The Atlantic and UC San Diego has once again teamed up to host The Atlantic Meets the Pacific, a must-attend event for top thought leaders in technology, the sciences, and health. Striking at the heart of health technology and innovation, this year’s event united scientists, engineers, business leaders, culinary experts, physicians, writers, and policymakers to discuss topics ranging from wireless health technologies and leaps in longevity research to the history of cancer and new approaches to food policy. Gathering in San Diego, one of the world’s nerve centers for breakthroughs in nanotechnology, cancer research, and medical device engineering, the program showcases progress being made on the frontier of health research and IT and critically examines the best policies and practices for bringing these innovations to life.
Cancer was a big topic at The Atlantic Meets the Pacific this year. In “How Far Away is a Cure for Cancer?” Clifton Leaf, the author of “The Truth in Small Doses: Why We’re Losing the War on Cancer and How to Win It,” talks with The Atlantic’s Steve Clemons about the future of cancer research. Siddhartha Mukherjee, author of “The Emperor of All Maladies” discusses with Clemons about what it’s like to take his best-selling book on the history of cancer to television in this live Skype interview.
In an innovative technology panel, “Domestic Drones: The Next Decade of American Airspace” Chris Anderson, the former Editor-in-Chief of Wired and now CEO of 3-D Robotics, talks with The Atlantic’s James Fallows about the role of drones for civilian uses. In the healthcare arena, taking responsibility for one’s body is the common theme among three visionaries in personal health in “Living Longer, Living Smarter: Innovations in Longevity Research.” Larry Smarr of Calit2 joins Deborah Szekely, the co-founder of the highly acclaimed Rancho La Puerta wellness center and Kunal Sarkar, the CEO of the brain-trainer Lumosity for an invigorating conversation with The Atlantic’s Megan Garber and Corby Kummer.
Imagine a voice reaching across more than a hundred years to whisper right into your ear. What if this voice belonged to a significant historical figure who, until now, had remained mute to the generations that followed?
Carl Haber and his colleagues at the UC-operated Berkeley Lab have been plugging away at their technique to bring century-old recordings of music and spoken word from the Library of Congress back to life. You can learn all about the science behind this amazing process from Haber himself in these two UCTV videos from 2005 and 2009.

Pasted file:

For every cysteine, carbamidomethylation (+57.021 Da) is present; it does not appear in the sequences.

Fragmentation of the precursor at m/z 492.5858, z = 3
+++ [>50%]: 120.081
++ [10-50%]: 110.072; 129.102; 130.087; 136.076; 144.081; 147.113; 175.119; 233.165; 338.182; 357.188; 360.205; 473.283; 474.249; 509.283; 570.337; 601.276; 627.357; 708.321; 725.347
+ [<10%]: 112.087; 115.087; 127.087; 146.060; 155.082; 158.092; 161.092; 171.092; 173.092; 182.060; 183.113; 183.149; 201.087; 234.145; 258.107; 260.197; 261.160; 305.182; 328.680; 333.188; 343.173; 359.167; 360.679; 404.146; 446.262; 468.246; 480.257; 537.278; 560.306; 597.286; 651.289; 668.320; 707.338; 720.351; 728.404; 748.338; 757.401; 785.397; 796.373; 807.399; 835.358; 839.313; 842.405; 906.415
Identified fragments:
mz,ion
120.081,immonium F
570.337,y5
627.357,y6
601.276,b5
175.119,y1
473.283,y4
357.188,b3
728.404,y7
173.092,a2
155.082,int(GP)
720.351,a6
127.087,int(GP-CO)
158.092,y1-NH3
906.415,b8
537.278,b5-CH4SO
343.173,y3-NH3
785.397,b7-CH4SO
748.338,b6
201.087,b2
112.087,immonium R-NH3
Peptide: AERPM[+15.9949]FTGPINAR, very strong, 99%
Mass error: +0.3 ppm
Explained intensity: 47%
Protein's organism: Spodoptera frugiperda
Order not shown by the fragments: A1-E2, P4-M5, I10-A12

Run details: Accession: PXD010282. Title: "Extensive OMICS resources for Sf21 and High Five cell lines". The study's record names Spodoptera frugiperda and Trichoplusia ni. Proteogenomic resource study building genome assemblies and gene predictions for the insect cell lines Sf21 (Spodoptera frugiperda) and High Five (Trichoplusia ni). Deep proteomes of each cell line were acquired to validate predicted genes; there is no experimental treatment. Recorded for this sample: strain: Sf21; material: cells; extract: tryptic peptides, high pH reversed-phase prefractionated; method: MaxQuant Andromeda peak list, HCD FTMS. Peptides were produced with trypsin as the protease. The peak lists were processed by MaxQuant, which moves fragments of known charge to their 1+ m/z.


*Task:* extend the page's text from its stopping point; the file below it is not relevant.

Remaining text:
Yesterday, President Barack Obama announced his plans to create a bold, $100 million public-private initiative to better understand the brain and the diseases that affect it. Appropriately called BRAIN (for Brain Research through Advancing Innovative Neurotechnologies), the group brings together experts across private industry, academia and government agencies in the areas of neuroscience, neurotechnology and neuroscience.
And it seems our viewers are always hungry for more. UCTV’s Human Brain iTunes feed consistently shows up in iTunesU’s Top 10 Collections and “What’s Hot” sections.
No doubt that President Obama’s endorsement will mean even more exciting discoveries — and UCTV programs — to come. In the meantime, subscribe to our Human Brain feed in iTunes and browse our archive of Neurology programs at our website. There’s plenty to keep your brain busy!
The passage of the Affordable Care Act (ACA) will have a pervasive impact on the nation and particularly California, the most populous and diverse state in the country.
In this new program from UC Berkeley’s School of Public Health, the Goldman School of Public Policy and the Robert Wood Johnson Post-doctoral Scholars Program in Health Policy Research, Larry Levitt, Senior Vice President for Special Initiatives, The Kaiser Family Foundation, and Bruce Bodaken, Chairman and CEO, Blue Shield of California examine access, cost and quality of care issues.
For better or for worse, we live in a time of history-making moments, especially in the Middle East. Our long-running UC Berkeley series “Conversations with History” has been recording the voices of those making and uncovering history for more than 500 episodes and the latest installment, “Libya in a Time of Revolution,” is no exception.
Host Harry Kreisler welcomes war correspondent Lindsey Hilsum, who offers her first-person account of the revolution in Libya that toppled the dictator Colonel Muammar Gaddafi. In this fascinating interview, Hilsum, who chronicles her adventure in the book Sandstorm, discusses Gaddafi’s 40-year reign of terror and his role as an international actor. She then traces the factors that led to his fall, emphasizing Libyan nationalism, the Arab spring and the intervention of external powers, and analyzes the role of journalists in the continuing worldwide struggle for human dignity. Hilsum concludes with a discussion of what she learned from her experiences in the country and speculates on Libya’s future and how external intervention can bring about change in places like Syria.